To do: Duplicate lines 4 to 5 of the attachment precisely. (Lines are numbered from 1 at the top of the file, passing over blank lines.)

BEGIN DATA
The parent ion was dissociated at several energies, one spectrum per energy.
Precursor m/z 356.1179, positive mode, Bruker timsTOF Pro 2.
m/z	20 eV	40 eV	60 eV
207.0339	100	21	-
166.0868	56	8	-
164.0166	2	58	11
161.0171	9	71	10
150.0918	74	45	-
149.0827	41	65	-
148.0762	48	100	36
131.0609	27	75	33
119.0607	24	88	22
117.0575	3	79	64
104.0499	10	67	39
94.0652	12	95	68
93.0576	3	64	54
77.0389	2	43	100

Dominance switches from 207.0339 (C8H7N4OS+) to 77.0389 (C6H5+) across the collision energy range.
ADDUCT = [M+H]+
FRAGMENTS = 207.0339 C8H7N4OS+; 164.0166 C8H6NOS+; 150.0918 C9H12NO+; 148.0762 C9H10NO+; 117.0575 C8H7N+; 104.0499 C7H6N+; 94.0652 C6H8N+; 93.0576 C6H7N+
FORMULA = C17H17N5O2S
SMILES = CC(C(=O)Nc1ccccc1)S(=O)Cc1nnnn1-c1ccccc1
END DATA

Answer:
207.0339	100	21	-
166.0868	56	8	-